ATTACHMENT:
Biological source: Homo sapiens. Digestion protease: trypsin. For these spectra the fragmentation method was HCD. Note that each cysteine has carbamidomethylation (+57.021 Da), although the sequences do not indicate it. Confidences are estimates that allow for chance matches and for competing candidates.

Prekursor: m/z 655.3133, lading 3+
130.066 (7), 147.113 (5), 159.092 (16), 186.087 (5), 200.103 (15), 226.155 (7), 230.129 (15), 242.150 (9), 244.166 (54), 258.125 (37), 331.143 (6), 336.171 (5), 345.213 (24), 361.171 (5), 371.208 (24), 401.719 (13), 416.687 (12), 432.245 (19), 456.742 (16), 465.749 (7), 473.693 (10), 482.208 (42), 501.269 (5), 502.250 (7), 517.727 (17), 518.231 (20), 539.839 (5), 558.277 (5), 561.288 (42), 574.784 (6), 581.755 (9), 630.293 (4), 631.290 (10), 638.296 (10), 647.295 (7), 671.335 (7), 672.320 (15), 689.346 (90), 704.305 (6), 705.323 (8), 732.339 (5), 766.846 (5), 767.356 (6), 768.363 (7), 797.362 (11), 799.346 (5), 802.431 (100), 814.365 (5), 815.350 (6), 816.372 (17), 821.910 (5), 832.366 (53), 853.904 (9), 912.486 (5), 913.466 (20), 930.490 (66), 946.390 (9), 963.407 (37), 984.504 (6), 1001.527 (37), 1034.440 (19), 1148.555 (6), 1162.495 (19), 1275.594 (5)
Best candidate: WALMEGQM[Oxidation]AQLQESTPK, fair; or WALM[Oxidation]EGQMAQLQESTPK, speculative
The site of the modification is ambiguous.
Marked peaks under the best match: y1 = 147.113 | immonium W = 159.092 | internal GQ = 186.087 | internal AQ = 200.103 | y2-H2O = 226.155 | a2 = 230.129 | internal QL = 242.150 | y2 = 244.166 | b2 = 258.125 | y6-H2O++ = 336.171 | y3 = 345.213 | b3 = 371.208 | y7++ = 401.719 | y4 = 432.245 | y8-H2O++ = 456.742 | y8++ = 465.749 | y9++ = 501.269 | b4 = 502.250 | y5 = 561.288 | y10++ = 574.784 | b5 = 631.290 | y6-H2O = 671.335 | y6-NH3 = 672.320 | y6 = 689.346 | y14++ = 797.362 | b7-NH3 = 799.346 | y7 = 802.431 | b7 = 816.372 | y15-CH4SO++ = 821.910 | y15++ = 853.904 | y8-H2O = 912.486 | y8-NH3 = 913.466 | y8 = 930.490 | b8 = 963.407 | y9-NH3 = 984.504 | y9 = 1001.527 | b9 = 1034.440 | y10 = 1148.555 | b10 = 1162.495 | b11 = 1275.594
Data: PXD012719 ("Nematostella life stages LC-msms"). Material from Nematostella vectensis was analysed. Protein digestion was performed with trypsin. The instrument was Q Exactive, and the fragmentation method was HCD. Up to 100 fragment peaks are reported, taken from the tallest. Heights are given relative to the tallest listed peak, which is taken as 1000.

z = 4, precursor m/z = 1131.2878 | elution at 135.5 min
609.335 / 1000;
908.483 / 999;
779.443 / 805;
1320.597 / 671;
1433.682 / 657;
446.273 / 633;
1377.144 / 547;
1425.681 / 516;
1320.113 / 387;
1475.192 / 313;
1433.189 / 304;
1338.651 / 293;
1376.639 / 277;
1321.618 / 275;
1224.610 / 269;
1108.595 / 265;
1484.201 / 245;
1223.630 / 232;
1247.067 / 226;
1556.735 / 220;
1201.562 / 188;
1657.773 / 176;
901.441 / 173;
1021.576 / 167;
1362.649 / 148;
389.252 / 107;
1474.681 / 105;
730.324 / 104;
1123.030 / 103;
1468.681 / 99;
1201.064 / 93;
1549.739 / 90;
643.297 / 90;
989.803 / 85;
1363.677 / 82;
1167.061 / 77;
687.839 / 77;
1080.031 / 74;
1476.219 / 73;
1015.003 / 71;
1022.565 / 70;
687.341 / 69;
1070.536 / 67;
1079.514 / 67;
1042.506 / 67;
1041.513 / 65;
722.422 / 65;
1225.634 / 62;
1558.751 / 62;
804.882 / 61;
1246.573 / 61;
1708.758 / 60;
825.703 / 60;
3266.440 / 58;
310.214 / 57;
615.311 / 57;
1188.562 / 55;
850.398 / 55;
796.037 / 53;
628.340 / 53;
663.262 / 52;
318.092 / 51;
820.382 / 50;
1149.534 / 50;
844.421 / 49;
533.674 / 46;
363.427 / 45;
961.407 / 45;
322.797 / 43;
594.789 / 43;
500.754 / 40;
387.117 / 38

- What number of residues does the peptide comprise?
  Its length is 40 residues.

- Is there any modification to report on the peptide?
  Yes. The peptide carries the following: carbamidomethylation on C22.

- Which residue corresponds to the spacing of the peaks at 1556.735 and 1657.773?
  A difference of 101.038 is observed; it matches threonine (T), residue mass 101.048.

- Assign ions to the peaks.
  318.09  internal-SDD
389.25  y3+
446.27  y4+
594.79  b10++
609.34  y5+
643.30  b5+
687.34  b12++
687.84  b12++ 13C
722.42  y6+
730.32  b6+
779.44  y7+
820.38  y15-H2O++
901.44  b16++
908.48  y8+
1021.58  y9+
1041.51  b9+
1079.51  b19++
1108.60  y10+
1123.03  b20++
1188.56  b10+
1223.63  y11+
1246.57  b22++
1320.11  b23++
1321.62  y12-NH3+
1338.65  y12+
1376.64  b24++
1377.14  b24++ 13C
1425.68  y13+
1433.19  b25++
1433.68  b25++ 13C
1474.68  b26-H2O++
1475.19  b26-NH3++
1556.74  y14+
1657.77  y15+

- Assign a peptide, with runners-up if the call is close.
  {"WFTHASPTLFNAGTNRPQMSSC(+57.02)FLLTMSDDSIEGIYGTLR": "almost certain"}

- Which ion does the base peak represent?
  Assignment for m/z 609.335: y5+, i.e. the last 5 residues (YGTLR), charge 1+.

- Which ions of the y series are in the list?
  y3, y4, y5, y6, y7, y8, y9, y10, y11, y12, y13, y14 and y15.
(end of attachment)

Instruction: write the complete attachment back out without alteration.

Biological source: Homo sapiens. Digestion protease: trypsin. For these spectra the fragmentation method was HCD. Note that each cysteine has carbamidomethylation (+57.021 Da), although the sequences do not indicate it. Confidences are estimates that allow for chance matches and for competing candidates.

Prekursor: m/z 655.3133, lading 3+
130.066 (7), 147.113 (5), 159.092 (16), 186.087 (5), 200.103 (15), 226.155 (7), 230.129 (15), 242.150 (9), 244.166 (54), 258.125 (37), 331.143 (6), 336.171 (5), 345.213 (24), 361.171 (5), 371.208 (24), 401.719 (13), 416.687 (12), 432.245 (19), 456.742 (16), 465.749 (7), 473.693 (10), 482.208 (42), 501.269 (5), 502.250 (7), 517.727 (17), 518.231 (20), 539.839 (5), 558.277 (5), 561.288 (42), 574.784 (6), 581.755 (9), 630.293 (4), 631.290 (10), 638.296 (10), 647.295 (7), 671.335 (7), 672.320 (15), 689.346 (90), 704.305 (6), 705.323 (8), 732.339 (5), 766.846 (5), 767.356 (6), 768.363 (7), 797.362 (11), 799.346 (5), 802.431 (100), 814.365 (5), 815.350 (6), 816.372 (17), 821.910 (5), 832.366 (53), 853.904 (9), 912.486 (5), 913.466 (20), 930.490 (66), 946.390 (9), 963.407 (37), 984.504 (6), 1001.527 (37), 1034.440 (19), 1148.555 (6), 1162.495 (19), 1275.594 (5)
Best candidate: WALMEGQM[Oxidation]AQLQESTPK, fair; or WALM[Oxidation]EGQMAQLQESTPK, speculative
The site of the modification is ambiguous.
Marked peaks under the best match: y1 = 147.113 | immonium W = 159.092 | internal GQ = 186.087 | internal AQ = 200.103 | y2-H2O = 226.155 | a2 = 230.129 | internal QL = 242.150 | y2 = 244.166 | b2 = 258.125 | y6-H2O++ = 336.171 | y3 = 345.213 | b3 = 371.208 | y7++ = 401.719 | y4 = 432.245 | y8-H2O++ = 456.742 | y8++ = 465.749 | y9++ = 501.269 | b4 = 502.250 | y5 = 561.288 | y10++ = 574.784 | b5 = 631.290 | y6-H2O = 671.335 | y6-NH3 = 672.320 | y6 = 689.346 | y14++ = 797.362 | b7-NH3 = 799.346 | y7 = 802.431 | b7 = 816.372 | y15-CH4SO++ = 821.910 | y15++ = 853.904 | y8-H2O = 912.486 | y8-NH3 = 913.466 | y8 = 930.490 | b8 = 963.407 | y9-NH3 = 984.504 | y9 = 1001.527 | b9 = 1034.440 | y10 = 1148.555 | b10 = 1162.495 | b11 = 1275.594
Data: PXD012719 ("Nematostella life stages LC-msms"). Material from Nematostella vectensis was analysed. Protein digestion was performed with trypsin. The instrument was Q Exactive, and the fragmentation method was HCD. Up to 100 fragment peaks are reported, taken from the tallest. Heights are given relative to the tallest listed peak, which is taken as 1000.

z = 4, precursor m/z = 1131.2878 | elution at 135.5 min
609.335 / 1000;
908.483 / 999;
779.443 / 805;
1320.597 / 671;
1433.682 / 657;
446.273 / 633;
1377.144 / 547;
1425.681 / 516;
1320.113 / 387;
1475.192 / 313;
1433.189 / 304;
1338.651 / 293;
1376.639 / 277;
1321.618 / 275;
1224.610 / 269;
1108.595 / 265;
1484.201 / 245;
1223.630 / 232;
1247.067 / 226;
1556.735 / 220;
1201.562 / 188;
1657.773 / 176;
901.441 / 173;
1021.576 / 167;
1362.649 / 148;
389.252 / 107;
1474.681 / 105;
730.324 / 104;
1123.030 / 103;
1468.681 / 99;
1201.064 / 93;
1549.739 / 90;
643.297 / 90;
989.803 / 85;
1363.677 / 82;
1167.061 / 77;
687.839 / 77;
1080.031 / 74;
1476.219 / 73;
1015.003 / 71;
1022.565 / 70;
687.341 / 69;
1070.536 / 67;
1079.514 / 67;
1042.506 / 67;
1041.513 / 65;
722.422 / 65;
1225.634 / 62;
1558.751 / 62;
804.882 / 61;
1246.573 / 61;
1708.758 / 60;
825.703 / 60;
3266.440 / 58;
310.214 / 57;
615.311 / 57;
1188.562 / 55;
850.398 / 55;
796.037 / 53;
628.340 / 53;
663.262 / 52;
318.092 / 51;
820.382 / 50;
1149.534 / 50;
844.421 / 49;
533.674 / 46;
363.427 / 45;
961.407 / 45;
322.797 / 43;
594.789 / 43;
500.754 / 40;
387.117 / 38

- What number of residues does the peptide comprise?
  Its length is 40 residues.

- Is there any modification to report on the peptide?
  Yes. The peptide carries the following: carbamidomethylation on C22.

- Which residue corresponds to the spacing of the peaks at 1556.735 and 1657.773?
  A difference of 101.038 is observed; it matches threonine (T), residue mass 101.048.

- Assign ions to the peaks.
  318.09  internal-SDD
389.25  y3+
446.27  y4+
594.79  b10++
609.34  y5+
643.30  b5+
687.34  b12++
687.84  b12++ 13C
722.42  y6+
730.32  b6+
779.44  y7+
820.38  y15-H2O++
901.44  b16++
908.48  y8+
1021.58  y9+
1041.51  b9+
1079.51  b19++
1108.60  y10+
1123.03  b20++
1188.56  b10+
1223.63  y11+
1246.57  b22++
1320.11  b23++
1321.62  y12-NH3+
1338.65  y12+
1376.64  b24++
1377.14  b24++ 13C
1425.68  y13+
1433.19  b25++
1433.68  b25++ 13C
1474.68  b26-H2O++
1475.19  b26-NH3++
1556.74  y14+
1657.77  y15+

- Assign a peptide, with runners-up if the call is close.
  {"WFTHASPTLFNAGTNRPQMSSC(+57.02)FLLTMSDDSIEGIYGTLR": "almost certain"}

- Which ion does the base peak represent?
  Assignment for m/z 609.335: y5+, i.e. the last 5 residues (YGTLR), charge 1+.

- Which ions of the y series are in the list?
  y3, y4, y5, y6, y7, y8, y9, y10, y11, y12, y13, y14 and y15.